Visiting Sue and returning with a lovely calendar of patterns from the Boston Art Gallery.
The burgundy, sage, cream colours remind me of my grandmother.
Gloves and hats, she loved millinery and ikebana,
and travelled China and Japan by herself.

Constructing dinner; rice paper, chicken and pork mince, bean sprouts, mint, coriander, garlic, sweet chilli sauce.
We had an assembly line across the kitchen with the dipping sauce at the end.
I love the embossed texture of the wicker drying racks on the round rice paper.

Painting patterns. Working on improving my line quality and rhythm.

(Happy Decemberween, noderkin: I tossed together a Whitman's Sampler of 20 songs plucked from the albums mentioned below, and you can download it right here. Share & enjoy.)

One of the things my dad sent me for my birthday last week was a double-CD of two Dave Mason LPs: It's Like You Never Left from '74 and his self-titled follow-up album, Dave Mason. These were a couple of my father's top-ten albums from that era, back when his life mirrored mine in a lot of ways. (Like me, my mom & dad left Michigan in their mid-twenties and moved to a laidback Cascadian college town-- Corvallis OR, in their case-- to go back to basics and enjoy a hippie lifestyle. Yes, this is basically where I got the idea.)

It got me thinking about what I'd choose as my top albums of this decade, the 2000s.

Furthermore, if you still haven't heard: I broke up with my girlfriend Jet last Saturday and-- although I'm still content with the decision and hope that Jet & I can still salvage a friendship-- it's thrown a ratchet into my brainpan that's been rattling around all week. For any serious topic, it has made it hard to introspect farther back in time than the last few weeks and months, what I should have said and done differently, etc. So-- in true Rob Fleming fashion-- talking about music seems like a nice diversion.

And thirdly, I enjoy making lists. A lot. To an embarrassing extent.

10 years, 20 albums. Make it so.

preamble 1: My first thought was to rank these as a proper top-twenty and count them down, until I realized that ordering them chronologically amounted to nearly the same result. In other words: Albums that are still in heavy rotation in my headphones after 8 or 9 years are-- not surprisingly-- the ones that I tended to rank the highest. So I'll just arrange the list by year.

preamble 2: I decided to only include albums that were released this decade (i.e. after January 1, 2000), since a list of my 20 most-played albums of the 2000s would top out with the first four Belle & Sebastian albums, The Freewheelin' Bob Dylan, and the entire Beatles catalog. I also went through a period in 2006-2007 where my snowboarding soundtrack was nothing but The Fugees and Lee Scratch Perry on permanent loop. etc. Choosing 20 albums is hard enough without having to sum up the entire history of music here.


* Far, by Regina Spektor

I'd been predicting since mid-June that this would be my top album of 2009, and sure enough.


* 3-WAY TIE: albums by local Bellingham bands that you've never heard of, but yet are better than most anything released on a major label that year =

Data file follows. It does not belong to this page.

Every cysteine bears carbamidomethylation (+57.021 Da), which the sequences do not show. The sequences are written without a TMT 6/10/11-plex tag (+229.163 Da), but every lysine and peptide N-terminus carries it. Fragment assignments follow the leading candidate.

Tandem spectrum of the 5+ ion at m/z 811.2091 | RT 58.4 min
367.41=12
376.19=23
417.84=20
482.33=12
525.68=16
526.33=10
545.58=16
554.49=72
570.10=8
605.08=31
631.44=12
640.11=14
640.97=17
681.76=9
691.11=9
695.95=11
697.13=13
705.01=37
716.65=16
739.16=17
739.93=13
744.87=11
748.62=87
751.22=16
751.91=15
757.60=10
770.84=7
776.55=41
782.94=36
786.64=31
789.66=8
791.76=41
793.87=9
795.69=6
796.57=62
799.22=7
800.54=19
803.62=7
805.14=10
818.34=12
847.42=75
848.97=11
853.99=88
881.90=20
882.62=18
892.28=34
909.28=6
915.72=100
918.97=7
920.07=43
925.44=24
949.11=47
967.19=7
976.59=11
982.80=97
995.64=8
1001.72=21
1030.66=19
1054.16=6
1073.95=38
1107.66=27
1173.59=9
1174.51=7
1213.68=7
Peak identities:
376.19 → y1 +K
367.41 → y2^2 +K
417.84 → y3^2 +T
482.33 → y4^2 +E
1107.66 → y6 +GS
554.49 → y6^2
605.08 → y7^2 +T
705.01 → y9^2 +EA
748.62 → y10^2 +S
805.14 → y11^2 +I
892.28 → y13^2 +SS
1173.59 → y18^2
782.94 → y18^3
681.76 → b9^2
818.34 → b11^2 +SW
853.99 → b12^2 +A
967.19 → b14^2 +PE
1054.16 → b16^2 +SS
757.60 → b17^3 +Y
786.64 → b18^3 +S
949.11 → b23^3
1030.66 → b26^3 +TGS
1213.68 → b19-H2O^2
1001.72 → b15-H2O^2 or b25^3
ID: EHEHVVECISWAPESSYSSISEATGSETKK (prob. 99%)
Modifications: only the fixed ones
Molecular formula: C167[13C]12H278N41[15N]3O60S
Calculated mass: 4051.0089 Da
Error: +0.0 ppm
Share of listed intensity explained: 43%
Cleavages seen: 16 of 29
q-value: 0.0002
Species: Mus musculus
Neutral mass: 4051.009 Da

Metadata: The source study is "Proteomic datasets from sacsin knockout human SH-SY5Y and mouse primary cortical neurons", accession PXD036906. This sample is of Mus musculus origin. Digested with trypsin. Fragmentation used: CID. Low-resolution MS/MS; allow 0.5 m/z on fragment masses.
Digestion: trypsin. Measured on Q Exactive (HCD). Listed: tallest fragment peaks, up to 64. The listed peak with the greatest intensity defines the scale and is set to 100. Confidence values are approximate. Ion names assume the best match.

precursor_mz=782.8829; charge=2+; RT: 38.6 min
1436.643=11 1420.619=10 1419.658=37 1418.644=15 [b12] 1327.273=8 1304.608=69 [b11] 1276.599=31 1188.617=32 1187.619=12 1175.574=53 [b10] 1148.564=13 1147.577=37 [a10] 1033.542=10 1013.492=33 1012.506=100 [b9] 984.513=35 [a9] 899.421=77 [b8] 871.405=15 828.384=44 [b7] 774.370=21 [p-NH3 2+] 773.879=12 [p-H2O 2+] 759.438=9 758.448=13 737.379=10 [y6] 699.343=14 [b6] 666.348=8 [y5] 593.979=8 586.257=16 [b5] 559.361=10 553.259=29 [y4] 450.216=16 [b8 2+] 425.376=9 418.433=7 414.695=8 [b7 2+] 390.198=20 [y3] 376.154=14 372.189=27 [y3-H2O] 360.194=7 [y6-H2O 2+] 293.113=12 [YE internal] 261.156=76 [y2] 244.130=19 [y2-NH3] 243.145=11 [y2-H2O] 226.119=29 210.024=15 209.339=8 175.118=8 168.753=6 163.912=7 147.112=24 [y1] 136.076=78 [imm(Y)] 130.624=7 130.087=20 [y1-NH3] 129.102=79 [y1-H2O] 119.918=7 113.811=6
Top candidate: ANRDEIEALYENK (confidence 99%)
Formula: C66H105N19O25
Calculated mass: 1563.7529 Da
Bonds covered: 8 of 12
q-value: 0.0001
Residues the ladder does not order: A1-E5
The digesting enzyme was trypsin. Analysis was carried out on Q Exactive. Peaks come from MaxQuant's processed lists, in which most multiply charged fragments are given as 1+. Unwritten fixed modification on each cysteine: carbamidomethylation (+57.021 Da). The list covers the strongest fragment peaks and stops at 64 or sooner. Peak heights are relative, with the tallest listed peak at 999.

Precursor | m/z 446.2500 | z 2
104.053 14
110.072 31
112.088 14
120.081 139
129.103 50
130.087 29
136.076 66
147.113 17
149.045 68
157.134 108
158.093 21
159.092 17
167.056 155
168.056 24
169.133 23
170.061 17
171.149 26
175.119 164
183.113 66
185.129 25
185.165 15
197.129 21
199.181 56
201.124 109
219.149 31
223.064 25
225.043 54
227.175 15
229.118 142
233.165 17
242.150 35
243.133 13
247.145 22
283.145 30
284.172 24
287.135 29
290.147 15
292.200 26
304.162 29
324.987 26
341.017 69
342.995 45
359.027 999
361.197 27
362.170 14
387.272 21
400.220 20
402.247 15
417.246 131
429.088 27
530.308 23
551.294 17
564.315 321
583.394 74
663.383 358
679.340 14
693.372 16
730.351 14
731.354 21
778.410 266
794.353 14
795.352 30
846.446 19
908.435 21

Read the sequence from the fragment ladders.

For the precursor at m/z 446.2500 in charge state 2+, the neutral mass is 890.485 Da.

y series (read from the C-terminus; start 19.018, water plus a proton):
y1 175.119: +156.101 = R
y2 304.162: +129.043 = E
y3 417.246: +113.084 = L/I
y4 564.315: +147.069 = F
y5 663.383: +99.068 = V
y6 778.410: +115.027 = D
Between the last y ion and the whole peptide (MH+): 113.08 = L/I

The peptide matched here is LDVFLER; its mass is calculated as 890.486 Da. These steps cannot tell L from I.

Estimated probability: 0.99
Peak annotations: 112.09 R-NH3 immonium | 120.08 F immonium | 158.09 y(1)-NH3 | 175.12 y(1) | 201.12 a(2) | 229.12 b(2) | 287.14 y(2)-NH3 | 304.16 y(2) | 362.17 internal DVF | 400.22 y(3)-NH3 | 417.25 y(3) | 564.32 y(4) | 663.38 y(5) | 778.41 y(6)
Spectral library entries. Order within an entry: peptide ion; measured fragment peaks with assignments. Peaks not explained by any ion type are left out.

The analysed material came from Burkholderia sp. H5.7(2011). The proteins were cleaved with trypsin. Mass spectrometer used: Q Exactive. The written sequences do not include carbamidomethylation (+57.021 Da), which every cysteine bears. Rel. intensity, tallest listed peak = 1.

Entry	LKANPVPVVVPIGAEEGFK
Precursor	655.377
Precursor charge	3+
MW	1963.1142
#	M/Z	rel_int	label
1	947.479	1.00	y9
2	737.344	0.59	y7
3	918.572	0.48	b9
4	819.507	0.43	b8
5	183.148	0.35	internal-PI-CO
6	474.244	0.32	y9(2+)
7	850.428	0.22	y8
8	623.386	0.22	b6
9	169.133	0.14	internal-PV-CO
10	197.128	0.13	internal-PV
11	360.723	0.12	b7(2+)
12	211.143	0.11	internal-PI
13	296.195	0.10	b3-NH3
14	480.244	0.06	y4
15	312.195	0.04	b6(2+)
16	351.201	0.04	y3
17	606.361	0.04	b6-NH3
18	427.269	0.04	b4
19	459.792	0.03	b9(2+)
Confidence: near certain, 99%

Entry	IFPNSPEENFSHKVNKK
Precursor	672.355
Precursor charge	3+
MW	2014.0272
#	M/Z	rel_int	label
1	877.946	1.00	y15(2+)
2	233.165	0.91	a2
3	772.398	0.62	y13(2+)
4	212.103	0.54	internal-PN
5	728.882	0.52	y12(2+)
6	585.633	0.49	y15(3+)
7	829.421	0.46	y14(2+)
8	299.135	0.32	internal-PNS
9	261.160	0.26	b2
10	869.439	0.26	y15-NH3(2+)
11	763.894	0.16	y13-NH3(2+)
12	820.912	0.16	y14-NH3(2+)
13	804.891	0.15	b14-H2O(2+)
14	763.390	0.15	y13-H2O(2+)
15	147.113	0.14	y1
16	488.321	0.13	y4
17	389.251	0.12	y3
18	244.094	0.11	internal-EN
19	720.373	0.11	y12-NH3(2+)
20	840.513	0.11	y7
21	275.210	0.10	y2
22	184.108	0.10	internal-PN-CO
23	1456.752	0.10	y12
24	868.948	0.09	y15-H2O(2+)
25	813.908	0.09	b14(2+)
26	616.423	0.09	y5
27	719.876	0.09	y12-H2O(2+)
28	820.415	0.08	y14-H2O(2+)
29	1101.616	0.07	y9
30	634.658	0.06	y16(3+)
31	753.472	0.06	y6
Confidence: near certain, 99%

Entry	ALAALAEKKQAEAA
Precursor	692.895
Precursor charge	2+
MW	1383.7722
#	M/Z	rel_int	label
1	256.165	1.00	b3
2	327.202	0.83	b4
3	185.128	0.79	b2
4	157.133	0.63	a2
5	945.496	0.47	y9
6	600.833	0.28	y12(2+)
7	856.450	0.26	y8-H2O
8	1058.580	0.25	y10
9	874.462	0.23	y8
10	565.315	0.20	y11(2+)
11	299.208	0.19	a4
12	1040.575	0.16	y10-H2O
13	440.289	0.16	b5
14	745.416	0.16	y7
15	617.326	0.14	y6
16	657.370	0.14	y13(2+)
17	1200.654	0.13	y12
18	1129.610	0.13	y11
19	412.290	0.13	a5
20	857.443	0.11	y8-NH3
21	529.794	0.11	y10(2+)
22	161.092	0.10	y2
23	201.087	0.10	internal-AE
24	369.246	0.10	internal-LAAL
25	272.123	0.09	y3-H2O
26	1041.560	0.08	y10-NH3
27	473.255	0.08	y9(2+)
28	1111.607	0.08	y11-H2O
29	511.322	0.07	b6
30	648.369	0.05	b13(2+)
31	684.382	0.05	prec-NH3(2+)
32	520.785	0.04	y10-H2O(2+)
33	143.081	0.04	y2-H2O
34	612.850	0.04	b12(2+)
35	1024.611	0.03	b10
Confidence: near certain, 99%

All of My Friends Are Good People, by Go Slowpoke
Take This and Go, by Jenni Potts
New Ocean Waves, by Your Heart Breaks

These three, plus I Love You Avalanche-- aka Anna Arvan, another B'hamster who plays in a half-dozen groups (including Go Slowpoke) yet shockingly has never released an album-- really grabbed my attention in the summer of 2008 and made me realize that Bellingham has a local music scene worth listening to... and more generally, made me realize that most of the truly good music in the world is made in bars and basements, not music studios.

* 3-WAY TIE: some particularly awesome mix CDs =
Horace Phair 6 by flamingweasel, icicle & ouroboros
Audiovisceral Club 1&2 by dann and indigoe
Indieboy Heartbreaker by chaotic_poet

I debated whether to include mix CDs on this list, but truth is I love love love mixes and I tend to reach for them a lot. So if you mailed or handed me a mix at some point this decade, it's a safe bet that I've listened to it at least as many times as each of the other albums on here.

Special mention needed to go out to three, though, for containing a dangerously pressurized quantity of awesome-sauce and being my first intro to several excellent acts.

(technically Robbie gave me Indieboy Heartbreaker in 2007 but whatev, it fits here better.)


* Faces in the Rocks, by Mariee Sioux
* Romance Conflict Adventure, by Best Friends Forever

2007 was the year I moved from my ski lodge in the Cascades back to Metamora for the summer, then I moved (to stay) in Bellingham that fall. Mariee Sioux is beautiful, mysterious, sublime Native-American-inflected folk music from the Pacific Northwest. Best Friends Forever is happy, happy, happy two-girls-and-some-drums pop music from Minnesota. I'd be hard-pressed to locate a better soundtrack for summer in the Midwest and winter in Cascadia.

The rest of these records are (slightly) less obscure, so I'll slim down the commentary.


* The Body, The Blood, The Machine by The Thermals
* Gulag Orkestar, by Beirut


* The Woman King EP, by Iron & Wine

The only EP on the list, but I'd pick these 6 songs over anything else in the Sam Beam songbook.

* Illinois, by Sufjan Stevens
* Picaresque, by The Decemberists


* Sanctuary, by Charlie Musselwhite

Given to me by an old co-worker of mine, "Barnacle" Bob Baker, an Alaskan deep-sea fisherman turned I.T. guy that I used to work with at the college. He knew I liked Jack White and Kurt Cobain, so one day he dropped some real blues on me. 2004 was the year I moved into my first apartment, and songs like "Homeless Child" and "Let's Burn Down the Cornfield" packed (and still pack) a lot of wallop.